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While uncertainty or difficulty regarding state law is generally not sufficient to justify traditional abstention, it may be enough to counsel certification where that procedure is available.
Two South Hadley High School students, Jonathan and Jeffrey Pyle, sued the principal, the superintendent and the School Committee of the South Hadley School (the "School") for violation of their First Amendment and state statutory rights. The Pyles were each excluded from the School at one time or another for wearing tee-shirts emblazoned with messages its officials deemed in violation of its dress code. The district court granted the Pyles' request for injunction against the code's harassment provision, but upheld the provision prohibiting message clothing considered obscene, lewd, or vulgar. Only the Pyles appealed, and the sole issue is the validity of the court's ruling with respect to the anti-vulgarity provision.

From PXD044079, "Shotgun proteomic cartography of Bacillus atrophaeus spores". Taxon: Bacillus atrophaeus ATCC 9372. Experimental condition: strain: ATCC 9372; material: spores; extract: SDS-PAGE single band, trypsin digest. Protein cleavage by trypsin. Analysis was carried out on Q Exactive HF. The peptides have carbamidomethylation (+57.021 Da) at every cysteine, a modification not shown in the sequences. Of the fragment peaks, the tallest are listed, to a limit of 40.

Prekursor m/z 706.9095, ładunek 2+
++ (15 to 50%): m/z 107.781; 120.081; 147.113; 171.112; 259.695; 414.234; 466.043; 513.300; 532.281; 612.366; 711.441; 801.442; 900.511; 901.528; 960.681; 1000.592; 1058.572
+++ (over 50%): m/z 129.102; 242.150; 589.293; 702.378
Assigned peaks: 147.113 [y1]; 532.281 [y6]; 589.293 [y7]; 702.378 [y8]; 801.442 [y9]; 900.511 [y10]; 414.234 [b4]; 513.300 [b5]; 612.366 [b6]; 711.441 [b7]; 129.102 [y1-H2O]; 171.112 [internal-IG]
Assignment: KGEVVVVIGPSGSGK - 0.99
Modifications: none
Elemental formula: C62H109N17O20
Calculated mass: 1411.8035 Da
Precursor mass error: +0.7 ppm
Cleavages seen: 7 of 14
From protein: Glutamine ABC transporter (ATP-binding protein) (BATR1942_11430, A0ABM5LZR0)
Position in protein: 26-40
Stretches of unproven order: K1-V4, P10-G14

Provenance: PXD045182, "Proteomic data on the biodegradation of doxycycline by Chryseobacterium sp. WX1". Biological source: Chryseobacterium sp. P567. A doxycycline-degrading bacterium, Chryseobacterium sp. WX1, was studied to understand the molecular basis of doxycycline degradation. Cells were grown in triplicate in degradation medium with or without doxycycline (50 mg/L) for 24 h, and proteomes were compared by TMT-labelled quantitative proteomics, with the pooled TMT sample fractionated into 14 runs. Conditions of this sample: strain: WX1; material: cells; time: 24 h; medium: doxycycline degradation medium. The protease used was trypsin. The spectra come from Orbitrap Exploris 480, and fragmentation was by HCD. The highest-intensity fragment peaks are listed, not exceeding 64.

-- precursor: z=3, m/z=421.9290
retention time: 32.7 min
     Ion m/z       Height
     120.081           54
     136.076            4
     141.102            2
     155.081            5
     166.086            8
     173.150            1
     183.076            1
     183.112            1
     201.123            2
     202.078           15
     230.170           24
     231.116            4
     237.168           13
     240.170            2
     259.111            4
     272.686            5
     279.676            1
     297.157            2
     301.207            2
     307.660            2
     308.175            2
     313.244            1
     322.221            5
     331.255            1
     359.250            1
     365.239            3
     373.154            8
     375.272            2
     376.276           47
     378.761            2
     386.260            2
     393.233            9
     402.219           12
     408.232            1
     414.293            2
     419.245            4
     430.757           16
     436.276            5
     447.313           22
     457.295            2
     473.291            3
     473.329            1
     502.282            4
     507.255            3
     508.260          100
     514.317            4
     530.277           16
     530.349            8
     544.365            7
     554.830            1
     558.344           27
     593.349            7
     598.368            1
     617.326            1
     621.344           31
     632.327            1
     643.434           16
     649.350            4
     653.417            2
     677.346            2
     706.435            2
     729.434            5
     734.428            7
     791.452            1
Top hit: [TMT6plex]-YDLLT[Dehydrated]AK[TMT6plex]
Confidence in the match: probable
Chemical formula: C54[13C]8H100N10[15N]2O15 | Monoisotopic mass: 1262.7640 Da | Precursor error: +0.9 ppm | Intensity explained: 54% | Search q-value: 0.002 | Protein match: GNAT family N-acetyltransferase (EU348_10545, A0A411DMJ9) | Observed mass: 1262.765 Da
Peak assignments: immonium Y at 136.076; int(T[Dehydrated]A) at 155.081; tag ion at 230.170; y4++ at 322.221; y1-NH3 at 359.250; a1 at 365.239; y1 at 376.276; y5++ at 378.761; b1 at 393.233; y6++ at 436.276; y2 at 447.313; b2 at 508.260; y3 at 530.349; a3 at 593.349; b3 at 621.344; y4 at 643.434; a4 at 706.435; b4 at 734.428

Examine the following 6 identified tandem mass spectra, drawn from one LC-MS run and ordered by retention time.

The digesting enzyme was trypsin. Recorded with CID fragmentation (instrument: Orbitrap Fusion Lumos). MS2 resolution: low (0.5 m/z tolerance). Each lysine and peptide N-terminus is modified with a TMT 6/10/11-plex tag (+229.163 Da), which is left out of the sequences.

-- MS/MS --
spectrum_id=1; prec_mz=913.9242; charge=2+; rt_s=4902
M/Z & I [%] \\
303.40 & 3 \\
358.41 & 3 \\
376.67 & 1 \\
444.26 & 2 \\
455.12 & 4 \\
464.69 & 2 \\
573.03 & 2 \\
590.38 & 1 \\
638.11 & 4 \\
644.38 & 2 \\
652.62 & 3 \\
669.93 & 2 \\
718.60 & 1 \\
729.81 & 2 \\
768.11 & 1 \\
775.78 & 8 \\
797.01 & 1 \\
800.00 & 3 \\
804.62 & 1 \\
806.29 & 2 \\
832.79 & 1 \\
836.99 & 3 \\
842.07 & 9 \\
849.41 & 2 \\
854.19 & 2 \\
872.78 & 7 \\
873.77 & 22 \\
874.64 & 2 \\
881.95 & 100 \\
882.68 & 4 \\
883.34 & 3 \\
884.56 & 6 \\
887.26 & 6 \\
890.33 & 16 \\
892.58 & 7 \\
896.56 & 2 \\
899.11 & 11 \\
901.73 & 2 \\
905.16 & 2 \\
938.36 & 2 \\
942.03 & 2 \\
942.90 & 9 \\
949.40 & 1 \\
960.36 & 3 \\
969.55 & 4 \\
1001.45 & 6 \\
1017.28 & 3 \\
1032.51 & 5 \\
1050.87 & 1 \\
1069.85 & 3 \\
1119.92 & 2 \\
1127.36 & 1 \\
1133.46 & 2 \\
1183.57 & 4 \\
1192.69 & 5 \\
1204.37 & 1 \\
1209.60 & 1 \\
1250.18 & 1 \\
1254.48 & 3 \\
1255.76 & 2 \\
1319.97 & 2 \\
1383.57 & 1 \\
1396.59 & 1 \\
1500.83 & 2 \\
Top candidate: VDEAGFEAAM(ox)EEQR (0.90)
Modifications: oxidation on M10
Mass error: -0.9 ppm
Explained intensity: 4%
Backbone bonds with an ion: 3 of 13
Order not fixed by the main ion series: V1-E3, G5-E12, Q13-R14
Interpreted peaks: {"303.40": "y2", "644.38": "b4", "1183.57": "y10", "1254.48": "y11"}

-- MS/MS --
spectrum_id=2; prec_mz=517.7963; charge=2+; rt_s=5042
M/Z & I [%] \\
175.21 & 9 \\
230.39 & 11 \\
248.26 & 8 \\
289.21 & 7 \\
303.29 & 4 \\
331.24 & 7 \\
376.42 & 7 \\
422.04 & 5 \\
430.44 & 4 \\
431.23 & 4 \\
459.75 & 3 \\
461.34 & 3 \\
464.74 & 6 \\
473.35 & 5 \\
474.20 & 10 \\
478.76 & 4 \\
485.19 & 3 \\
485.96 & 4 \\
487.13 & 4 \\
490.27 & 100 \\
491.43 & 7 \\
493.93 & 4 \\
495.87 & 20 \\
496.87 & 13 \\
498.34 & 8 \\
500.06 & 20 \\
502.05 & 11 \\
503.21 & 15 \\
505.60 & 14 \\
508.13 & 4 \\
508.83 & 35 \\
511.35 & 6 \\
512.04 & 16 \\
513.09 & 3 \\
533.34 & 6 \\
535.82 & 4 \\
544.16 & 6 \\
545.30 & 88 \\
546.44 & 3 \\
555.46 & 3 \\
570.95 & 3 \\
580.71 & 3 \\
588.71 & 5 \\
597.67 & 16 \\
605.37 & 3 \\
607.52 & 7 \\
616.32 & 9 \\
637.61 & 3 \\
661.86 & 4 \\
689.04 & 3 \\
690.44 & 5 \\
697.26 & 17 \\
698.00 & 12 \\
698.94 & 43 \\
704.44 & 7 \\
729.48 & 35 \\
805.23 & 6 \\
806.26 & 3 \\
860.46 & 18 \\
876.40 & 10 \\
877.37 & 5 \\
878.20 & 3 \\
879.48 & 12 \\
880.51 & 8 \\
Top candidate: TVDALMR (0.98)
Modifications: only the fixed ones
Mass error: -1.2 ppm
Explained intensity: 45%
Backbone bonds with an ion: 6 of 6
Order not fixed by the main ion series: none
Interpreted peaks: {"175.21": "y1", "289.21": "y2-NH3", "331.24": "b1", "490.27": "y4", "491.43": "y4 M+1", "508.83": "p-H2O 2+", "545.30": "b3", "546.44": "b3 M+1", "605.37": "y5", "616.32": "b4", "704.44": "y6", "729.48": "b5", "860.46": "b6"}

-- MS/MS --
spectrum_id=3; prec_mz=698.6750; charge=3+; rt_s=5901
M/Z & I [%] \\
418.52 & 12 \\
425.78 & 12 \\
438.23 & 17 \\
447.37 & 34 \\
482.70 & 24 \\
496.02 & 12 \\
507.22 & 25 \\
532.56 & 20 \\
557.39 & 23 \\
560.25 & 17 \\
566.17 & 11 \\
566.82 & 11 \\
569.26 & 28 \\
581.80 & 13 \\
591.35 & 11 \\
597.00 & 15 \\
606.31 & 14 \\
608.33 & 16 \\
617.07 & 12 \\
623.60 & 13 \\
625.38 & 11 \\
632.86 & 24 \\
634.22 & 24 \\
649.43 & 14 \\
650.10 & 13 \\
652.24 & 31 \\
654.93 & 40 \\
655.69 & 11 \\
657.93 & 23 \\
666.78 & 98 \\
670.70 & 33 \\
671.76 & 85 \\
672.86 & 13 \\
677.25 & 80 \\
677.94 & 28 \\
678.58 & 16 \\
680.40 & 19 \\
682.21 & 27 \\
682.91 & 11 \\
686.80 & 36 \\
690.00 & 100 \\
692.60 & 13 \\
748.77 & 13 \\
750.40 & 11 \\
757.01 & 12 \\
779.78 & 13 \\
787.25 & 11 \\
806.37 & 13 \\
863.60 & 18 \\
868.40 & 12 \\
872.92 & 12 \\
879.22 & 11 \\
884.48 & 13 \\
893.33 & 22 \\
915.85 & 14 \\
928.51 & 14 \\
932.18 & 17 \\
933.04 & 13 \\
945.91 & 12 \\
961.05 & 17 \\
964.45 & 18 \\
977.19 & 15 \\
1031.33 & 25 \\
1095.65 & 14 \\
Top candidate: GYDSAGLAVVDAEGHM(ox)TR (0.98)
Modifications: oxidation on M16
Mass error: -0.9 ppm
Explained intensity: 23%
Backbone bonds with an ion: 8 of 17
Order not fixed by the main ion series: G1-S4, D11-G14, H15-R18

Was a statutory question of sufficient and prospective importance to state policy in the administration of its school system presented in this case?
The court found that there was no Massachusetts decisional law interpreting § 82, and that on its face, the statute guaranteed that student freedom of expression should not be abridged except insofar as it caused any disruption or disorder within the school. The court held that the statutory question was of sufficient and prospective importance to state policy in the administration of its school system, and certified a question to the state supreme court pursuant to Sup. Judicial Ct. R. 1:03. The question required a determination of whether public school students had the freedom under § 82 to engage in non-school-sponsored expression that could reasonably be considered vulgar, but caused no disruption or disorder.